And so the league, which four years ago did not have a single permanent starting place in the premier class, can have legitimate hopes of soon even taking part in the Champions League with three permanent participants. Because: If the Eredivisie keeps the narrow lead over Ligue 1 in the upcoming season, the top Dutch clubs will benefit from the Champions League reform, which will take effect from 2024. This ensures that the fifth-placed country in the five-year ranking – currently France – has an additional permanent place in the premier class.

Now the points regulation from the profit factor to the problem

While that scenario seems plausible, a permanent changing of the guard in Europe’s top five leagues is unlikely – and paradoxically, that’s linked to the Eredivisie’s past success. In the coming season, the league will send one more team to Europe – this one will compete in the Champions League. In the other competitions and qualifying phases, the number of teams remains the same.

Now the points rule is turning from a profit factor into a problem: in the Champions League, a club like Feyenoord most likely won’t be able to score as many points as in the Europa League, a club like Alkmaar in the Europa League not as many as in the Conference League.

And the additional participant also increases the quotient by which the total score is divided. Ligue 1, on the other hand, would benefit from more teams in weaker competitions. While Marseille or Monaco can hardly score in a Champions League group stage, they can go far in the Europa or Conference League.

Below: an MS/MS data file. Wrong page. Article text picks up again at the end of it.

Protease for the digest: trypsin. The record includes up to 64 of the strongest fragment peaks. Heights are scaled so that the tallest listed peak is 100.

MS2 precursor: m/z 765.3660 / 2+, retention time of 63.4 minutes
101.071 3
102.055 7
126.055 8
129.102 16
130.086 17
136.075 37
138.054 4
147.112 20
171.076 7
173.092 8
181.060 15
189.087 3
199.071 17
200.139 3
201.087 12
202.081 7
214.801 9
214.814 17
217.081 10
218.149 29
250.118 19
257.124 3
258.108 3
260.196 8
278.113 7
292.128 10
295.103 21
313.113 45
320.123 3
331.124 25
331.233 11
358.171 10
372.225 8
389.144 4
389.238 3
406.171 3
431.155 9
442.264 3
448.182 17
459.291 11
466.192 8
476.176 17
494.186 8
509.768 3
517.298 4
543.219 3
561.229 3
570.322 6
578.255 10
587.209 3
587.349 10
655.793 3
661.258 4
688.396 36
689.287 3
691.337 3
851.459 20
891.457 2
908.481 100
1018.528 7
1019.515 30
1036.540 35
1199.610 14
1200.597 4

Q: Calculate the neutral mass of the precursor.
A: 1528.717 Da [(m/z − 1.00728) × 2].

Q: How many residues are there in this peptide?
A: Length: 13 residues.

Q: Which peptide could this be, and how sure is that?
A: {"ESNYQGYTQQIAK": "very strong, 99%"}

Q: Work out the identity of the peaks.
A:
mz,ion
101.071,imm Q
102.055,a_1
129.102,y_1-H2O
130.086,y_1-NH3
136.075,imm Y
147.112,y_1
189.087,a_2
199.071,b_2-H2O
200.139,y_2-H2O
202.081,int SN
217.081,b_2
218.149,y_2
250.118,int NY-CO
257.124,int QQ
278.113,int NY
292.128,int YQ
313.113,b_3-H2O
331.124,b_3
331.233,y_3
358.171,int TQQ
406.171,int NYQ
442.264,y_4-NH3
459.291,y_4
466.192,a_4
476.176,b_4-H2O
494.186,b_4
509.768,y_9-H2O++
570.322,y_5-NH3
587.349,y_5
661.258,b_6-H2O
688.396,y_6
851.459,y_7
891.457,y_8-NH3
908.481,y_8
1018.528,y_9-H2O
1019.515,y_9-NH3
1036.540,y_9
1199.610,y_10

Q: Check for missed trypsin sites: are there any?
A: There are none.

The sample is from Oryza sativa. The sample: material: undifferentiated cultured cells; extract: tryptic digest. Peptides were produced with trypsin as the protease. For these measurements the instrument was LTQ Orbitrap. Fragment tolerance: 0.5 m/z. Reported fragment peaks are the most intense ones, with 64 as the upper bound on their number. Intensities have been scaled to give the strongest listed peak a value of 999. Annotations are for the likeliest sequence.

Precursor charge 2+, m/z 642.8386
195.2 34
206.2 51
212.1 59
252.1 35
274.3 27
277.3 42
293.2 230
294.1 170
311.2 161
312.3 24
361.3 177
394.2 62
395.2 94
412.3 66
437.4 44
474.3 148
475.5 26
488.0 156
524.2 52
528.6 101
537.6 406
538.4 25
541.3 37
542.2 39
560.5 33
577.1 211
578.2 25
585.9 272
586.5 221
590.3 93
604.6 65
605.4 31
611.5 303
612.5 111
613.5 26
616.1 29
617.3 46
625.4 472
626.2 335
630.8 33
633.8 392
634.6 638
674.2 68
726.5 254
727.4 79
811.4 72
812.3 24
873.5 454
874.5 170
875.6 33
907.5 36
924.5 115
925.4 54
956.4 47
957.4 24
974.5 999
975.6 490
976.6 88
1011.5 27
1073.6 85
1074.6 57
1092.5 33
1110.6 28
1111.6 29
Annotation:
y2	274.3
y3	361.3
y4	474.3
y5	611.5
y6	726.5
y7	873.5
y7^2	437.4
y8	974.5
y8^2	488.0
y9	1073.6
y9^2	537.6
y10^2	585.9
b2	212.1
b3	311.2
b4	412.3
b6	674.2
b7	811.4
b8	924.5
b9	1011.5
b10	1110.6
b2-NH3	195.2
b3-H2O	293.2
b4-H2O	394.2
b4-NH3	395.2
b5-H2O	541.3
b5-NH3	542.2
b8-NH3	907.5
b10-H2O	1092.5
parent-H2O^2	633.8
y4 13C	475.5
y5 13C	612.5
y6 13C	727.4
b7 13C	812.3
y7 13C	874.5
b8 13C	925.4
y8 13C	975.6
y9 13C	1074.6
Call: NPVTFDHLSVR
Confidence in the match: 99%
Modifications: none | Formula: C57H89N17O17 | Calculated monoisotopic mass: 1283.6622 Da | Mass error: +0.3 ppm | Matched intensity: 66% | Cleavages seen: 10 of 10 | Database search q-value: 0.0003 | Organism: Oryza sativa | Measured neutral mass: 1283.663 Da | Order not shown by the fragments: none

Maintaining sixth place will be difficult in the long run.

Edwin van der Sar

That’s also why nobody in the Netherlands wants to talk about permanently attacking fifth place. It is much more likely to look in the rear-view mirror. “We are in a big battle with Portugal,” said van der Sar in March. “It will be difficult to keep the place in the long run because the top Portuguese clubs have a large financial advantage thanks to the TV money.” And league boss de Jong is also slowing down: “Sixth place is incredibly important for the attractiveness of the Eredivisie, commercial growth and the financial stability of the clubs. Now we have to work together to keep this place.”

Doesn’t exactly sound like a declaration of war in the direction of fifth place. So Khalid Boulahrouz might still have some time left for acting classes.